The Mental Health Revolution

Our current understanding of what is meant by the term  ‘ mental health ’  needs a revolution; we stand in very great need of a mental health revolution!

What we understand to be ‘mentally healthy’ isn’t actually healthy at all – it’s a state of abject servitude to a mechanical system of beliefs. It’s a state of automatic compliance to whatever set of ideas happen to be prevalent at the time. If we subscribe unquestioningly to the system of beliefs that everyone else subscribes to then we are deemed healthy, and if we don’t subscribe then we aren’t – we’re actually supposed to be mentally sick in some way. The way things stand at the moment, conformity is seen as being mentally healthy, and non-conformity is in danger of being seen as something which needs to be diagnosed at an early age and corrected! This ever-increasing tendency to regard nonconformity and freethinking as a mental illness is reflected in the latest version of the Diagnostic and Statistical Manual of Mental Disorders.

Conformity to a pre-established pattern or template for how we are to think and behave (i.e. how we are to perceive reality) means becoming like machines, and so the hidden assumption behind our current viewpoint is that being mechanical, being like machines, is somehow mentally healthy! This is – not to put too fine a point on it – an extraordinarily bizarre (if not to say deeply disturbing) view of what it means to be mentally healthy. We might be forgiven for wondering if the people who are responsible for creating mental-health templates like DSM-IV are themselves mentally healthy. How would we know, after all? Perhaps the eminent and highly qualified psychiatrists who are responsible for defining what sanity is and what it is not are themselves suffering from some undetected form of mental ill-health, and if this were the case then it is of course true that whatever uncharted ‘syndrome’ or ‘condition’ it is that the psychiatric profession are suffering from is never going to show up as being a problem to be concerned about because they happen to be the ones creating and ratifying the assessments!

There is no category in the DSM-IV for those people exhibiting the deeply perverse belief that to conform to the collective way of thinking must be evidence of ‘sanity’ and to fail to conform is proof positive of ‘mental illness’! There should be such a category, but there isn’t…

It has often been pointed out that it’s not healthy to conform to an unhealthy society. Aldous Huxley, in Brave New World Revisited, writes:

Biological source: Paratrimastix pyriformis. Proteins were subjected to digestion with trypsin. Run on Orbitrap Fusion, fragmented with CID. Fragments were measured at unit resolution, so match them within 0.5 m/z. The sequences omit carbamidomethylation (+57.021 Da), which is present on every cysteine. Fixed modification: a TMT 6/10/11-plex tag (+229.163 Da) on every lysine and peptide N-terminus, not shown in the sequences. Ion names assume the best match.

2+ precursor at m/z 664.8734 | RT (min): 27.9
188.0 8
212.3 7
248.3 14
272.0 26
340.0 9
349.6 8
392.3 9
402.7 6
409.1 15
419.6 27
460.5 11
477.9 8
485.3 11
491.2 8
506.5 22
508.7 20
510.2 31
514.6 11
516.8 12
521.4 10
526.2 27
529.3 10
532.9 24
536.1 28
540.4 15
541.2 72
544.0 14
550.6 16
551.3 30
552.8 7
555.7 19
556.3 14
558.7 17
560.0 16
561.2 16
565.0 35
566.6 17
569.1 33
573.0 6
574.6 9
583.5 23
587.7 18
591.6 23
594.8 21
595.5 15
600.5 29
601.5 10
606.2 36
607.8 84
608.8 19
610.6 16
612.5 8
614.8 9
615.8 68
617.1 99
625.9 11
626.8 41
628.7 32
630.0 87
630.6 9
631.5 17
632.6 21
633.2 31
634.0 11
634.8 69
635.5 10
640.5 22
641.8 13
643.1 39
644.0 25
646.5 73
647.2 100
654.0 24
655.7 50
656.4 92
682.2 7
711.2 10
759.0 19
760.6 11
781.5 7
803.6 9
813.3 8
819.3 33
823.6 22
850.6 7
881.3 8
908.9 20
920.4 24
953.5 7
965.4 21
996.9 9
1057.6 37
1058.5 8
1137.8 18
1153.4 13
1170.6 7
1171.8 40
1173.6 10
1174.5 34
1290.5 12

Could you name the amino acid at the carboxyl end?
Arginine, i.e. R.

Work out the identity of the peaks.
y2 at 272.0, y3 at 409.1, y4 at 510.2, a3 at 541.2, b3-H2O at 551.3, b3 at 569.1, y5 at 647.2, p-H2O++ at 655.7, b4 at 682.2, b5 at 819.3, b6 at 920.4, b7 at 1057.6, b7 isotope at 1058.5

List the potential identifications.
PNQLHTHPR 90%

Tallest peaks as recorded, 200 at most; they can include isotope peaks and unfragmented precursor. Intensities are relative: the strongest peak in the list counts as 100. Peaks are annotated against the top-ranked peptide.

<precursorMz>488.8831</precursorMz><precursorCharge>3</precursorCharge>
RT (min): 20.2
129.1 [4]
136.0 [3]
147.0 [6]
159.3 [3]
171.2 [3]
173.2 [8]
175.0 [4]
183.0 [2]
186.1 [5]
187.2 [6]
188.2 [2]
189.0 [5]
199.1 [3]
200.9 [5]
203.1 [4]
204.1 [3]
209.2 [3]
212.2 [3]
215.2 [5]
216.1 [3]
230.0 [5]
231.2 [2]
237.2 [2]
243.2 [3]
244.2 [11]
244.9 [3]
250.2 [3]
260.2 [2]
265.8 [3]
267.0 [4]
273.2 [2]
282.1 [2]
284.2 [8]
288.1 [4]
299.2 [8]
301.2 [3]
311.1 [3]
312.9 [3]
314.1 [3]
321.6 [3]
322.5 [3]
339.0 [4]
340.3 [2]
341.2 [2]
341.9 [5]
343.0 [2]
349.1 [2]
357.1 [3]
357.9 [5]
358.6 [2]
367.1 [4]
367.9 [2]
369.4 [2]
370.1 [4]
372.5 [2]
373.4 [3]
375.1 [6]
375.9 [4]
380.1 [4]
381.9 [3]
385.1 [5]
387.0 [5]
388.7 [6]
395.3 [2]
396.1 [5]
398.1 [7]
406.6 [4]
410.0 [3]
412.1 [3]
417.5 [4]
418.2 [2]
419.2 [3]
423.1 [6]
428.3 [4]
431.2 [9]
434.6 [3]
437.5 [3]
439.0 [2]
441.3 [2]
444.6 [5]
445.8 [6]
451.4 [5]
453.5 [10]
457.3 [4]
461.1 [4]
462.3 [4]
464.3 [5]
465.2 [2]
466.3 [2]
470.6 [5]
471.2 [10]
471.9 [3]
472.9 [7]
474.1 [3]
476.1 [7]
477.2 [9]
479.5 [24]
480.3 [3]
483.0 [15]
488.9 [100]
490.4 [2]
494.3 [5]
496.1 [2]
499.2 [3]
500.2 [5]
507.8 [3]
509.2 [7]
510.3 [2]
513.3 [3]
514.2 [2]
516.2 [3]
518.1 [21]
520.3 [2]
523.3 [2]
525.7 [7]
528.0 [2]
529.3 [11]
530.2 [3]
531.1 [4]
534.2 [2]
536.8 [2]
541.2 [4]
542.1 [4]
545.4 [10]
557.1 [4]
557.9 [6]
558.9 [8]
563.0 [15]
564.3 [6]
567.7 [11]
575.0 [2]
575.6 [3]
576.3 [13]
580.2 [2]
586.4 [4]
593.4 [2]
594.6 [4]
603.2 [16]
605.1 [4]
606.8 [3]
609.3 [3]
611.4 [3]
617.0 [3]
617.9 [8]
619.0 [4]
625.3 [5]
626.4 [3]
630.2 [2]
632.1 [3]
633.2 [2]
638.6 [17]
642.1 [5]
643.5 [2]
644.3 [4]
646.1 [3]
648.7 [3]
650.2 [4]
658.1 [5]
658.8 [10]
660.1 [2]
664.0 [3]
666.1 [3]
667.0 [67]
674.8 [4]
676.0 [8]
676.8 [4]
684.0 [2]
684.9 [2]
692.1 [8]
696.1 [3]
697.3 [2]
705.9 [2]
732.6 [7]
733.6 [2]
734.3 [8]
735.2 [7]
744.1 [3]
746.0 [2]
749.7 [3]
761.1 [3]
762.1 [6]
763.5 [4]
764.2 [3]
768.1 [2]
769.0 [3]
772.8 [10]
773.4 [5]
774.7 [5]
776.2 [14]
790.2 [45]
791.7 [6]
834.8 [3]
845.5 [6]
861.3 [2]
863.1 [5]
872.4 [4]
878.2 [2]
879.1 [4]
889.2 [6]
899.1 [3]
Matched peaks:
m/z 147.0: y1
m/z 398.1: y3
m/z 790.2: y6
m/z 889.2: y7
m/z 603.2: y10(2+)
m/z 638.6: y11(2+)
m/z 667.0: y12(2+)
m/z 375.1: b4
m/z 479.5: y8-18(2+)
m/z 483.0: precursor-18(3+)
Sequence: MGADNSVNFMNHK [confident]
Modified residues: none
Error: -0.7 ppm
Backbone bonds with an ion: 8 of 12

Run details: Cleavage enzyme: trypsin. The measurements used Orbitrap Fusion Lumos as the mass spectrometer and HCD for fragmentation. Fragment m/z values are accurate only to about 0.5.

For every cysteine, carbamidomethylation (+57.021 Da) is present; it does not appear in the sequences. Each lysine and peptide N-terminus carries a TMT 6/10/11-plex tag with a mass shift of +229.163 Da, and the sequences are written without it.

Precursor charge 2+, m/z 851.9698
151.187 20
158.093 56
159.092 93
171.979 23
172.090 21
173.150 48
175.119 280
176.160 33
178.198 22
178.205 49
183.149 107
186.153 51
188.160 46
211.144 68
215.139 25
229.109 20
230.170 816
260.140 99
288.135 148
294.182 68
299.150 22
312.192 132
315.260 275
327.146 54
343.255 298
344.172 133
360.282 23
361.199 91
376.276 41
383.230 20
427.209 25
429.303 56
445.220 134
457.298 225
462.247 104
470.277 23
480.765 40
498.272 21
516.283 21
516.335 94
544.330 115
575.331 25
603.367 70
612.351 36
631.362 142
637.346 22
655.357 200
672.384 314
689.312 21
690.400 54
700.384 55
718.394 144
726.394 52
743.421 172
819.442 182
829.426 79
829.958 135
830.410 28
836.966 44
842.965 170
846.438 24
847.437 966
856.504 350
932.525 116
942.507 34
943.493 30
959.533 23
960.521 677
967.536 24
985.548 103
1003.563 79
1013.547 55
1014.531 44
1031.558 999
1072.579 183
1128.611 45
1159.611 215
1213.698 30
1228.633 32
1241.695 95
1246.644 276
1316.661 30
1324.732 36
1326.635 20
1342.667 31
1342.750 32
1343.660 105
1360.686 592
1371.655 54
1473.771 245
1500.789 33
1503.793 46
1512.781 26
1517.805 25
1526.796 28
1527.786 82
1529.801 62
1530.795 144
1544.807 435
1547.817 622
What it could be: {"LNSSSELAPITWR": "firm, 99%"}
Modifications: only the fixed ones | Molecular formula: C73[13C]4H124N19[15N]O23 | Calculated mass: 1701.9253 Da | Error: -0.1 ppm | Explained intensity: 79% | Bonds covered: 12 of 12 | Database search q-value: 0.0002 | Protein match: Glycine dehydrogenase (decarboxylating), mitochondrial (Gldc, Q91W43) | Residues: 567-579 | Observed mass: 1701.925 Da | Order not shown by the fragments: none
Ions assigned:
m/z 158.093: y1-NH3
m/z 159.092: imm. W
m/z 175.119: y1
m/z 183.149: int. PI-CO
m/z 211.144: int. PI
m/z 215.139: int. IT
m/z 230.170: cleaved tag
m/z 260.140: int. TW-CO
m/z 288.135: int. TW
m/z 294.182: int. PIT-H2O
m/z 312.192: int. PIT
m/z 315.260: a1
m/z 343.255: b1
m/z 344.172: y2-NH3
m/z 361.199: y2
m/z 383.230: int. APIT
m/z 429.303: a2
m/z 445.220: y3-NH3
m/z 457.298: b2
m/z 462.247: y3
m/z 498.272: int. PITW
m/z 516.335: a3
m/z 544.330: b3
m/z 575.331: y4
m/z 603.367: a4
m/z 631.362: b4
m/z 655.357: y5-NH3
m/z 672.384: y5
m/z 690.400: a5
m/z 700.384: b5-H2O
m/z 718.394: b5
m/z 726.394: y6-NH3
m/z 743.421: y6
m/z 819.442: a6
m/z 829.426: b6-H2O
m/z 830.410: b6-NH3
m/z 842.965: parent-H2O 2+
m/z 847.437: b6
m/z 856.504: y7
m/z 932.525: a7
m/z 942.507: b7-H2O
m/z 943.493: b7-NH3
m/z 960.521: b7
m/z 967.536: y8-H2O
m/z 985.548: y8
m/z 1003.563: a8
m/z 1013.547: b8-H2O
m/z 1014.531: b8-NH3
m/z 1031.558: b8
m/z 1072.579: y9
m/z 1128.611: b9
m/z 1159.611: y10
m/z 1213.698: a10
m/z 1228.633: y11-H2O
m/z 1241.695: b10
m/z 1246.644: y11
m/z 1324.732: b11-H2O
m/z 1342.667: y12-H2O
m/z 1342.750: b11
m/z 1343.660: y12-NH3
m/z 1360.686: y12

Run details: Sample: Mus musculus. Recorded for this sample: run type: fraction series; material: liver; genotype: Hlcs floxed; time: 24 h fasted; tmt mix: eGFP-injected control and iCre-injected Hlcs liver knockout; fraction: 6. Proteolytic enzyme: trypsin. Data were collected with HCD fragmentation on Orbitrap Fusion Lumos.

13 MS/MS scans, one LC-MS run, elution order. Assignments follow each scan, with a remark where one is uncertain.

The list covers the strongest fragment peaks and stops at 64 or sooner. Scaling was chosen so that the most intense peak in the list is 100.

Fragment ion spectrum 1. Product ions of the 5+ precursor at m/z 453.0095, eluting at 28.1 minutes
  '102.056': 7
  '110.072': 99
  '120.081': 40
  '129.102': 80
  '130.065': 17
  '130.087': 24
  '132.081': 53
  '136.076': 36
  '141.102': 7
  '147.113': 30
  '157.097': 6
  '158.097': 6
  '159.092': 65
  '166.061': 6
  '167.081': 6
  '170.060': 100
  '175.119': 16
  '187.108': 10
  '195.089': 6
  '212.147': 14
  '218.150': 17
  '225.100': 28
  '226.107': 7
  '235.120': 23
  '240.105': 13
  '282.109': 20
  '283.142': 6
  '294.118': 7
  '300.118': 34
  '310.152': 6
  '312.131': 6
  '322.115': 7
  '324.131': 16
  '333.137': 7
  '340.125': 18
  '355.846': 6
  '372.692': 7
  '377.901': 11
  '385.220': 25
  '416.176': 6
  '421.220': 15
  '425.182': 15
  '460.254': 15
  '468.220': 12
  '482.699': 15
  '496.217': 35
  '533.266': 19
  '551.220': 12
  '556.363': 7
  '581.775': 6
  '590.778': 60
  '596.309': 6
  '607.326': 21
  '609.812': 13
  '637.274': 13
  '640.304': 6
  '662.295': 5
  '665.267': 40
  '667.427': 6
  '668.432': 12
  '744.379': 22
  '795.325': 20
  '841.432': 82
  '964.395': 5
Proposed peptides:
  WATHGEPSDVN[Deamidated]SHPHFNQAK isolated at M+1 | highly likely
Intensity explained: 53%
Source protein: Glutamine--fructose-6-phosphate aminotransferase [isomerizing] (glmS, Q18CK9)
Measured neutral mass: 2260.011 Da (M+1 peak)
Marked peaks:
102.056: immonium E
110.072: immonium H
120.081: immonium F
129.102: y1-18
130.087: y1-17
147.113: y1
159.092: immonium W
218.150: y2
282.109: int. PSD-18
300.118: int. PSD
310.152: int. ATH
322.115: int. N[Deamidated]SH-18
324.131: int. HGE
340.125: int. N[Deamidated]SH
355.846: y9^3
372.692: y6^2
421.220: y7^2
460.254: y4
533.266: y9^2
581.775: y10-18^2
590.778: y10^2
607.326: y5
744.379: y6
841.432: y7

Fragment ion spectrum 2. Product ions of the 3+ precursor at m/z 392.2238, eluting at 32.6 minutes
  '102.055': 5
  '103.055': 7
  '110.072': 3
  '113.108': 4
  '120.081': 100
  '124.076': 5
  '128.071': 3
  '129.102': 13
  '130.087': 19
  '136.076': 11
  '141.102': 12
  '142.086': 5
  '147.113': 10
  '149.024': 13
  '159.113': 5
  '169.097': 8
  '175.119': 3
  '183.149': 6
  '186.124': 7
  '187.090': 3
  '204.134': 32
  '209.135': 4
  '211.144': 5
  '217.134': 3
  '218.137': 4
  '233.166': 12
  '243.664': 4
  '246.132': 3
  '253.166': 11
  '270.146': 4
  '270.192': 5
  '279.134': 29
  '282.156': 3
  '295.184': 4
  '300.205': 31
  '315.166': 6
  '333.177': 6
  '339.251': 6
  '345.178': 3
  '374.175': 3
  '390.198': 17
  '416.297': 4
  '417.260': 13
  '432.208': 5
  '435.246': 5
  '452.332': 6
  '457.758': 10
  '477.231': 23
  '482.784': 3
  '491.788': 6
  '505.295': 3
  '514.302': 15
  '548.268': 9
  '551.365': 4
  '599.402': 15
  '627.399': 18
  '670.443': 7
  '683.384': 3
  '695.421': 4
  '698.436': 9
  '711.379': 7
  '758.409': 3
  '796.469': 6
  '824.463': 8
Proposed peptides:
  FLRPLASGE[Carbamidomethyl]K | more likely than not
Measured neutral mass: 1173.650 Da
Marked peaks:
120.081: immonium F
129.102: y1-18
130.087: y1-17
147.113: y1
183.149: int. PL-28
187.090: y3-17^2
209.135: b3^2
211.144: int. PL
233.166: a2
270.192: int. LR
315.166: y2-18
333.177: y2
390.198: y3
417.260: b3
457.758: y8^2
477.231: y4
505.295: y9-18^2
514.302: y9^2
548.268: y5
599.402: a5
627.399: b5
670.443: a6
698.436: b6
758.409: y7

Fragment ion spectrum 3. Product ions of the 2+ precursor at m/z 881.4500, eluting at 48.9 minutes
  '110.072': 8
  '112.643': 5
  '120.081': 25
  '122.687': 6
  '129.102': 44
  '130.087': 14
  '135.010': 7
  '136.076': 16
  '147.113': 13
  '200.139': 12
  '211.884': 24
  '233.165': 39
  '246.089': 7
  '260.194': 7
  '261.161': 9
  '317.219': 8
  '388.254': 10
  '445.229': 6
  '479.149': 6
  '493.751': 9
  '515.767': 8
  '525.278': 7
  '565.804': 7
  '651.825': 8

mental health -huxley-aldous
Aldous Huxley

The real hopeless victims of mental illness are to be found among those who appear to be most normal. Many of them are normal because they are so well adjusted to our mode of existence, because their human voice has been silenced so early in their lives, that they do not even struggle or suffer or develop symptoms as the neurotic does. They are normal not in what may be called the absolute sense of the word; they are normal only in relation to a profoundly abnormal society. Their perfect adjustment to that abnormal society is a measure of their mental sickness. These millions of abnormally normal people, living without fuss in a society to which, if they were fully human beings, they ought not to be adjusted.

According to esoteric psychology, it’s ‘being a machine’ that is the sickness (if we may put it like that) rather than ‘failing to be a machine’. P. D. Ouspensky states very emphatically that our ‘default setting’ – so to speak – is that of being machines, and that the only possible way of  recovering our essential human dignity and freedom is for us to learn how not to be machines:

Man is a machine, but a very peculiar machine. He is a machine which, in right circumstances, and with right treatment, can know that he is a machine, and having fully realized this, he may find the ways to cease to be a machine.

Unfortunately, learning ‘how not to be machines’ happens to be the one thing that’s not on the school curriculum – nowhere are we encouraged or supported in the only truly meaningful endeavour there is, which is the endeavour to emancipate ourselves from being conditioned and essentially robotic creatures, and to recover who we really are underneath the conditioning, which is free and utterly unique. We might be encouraged and supported in all sorts of other endeavours, but all of these – without exception – are quite meaningless given the uncompromising fact that no matter what we achieve, if we achieve it on the basis of ‘being who we are not’ it isn’t worth a damn!  If I’m not really there, if I’m not really present in my life, then of what possible value are my so-called accomplishments, my so-called attainments?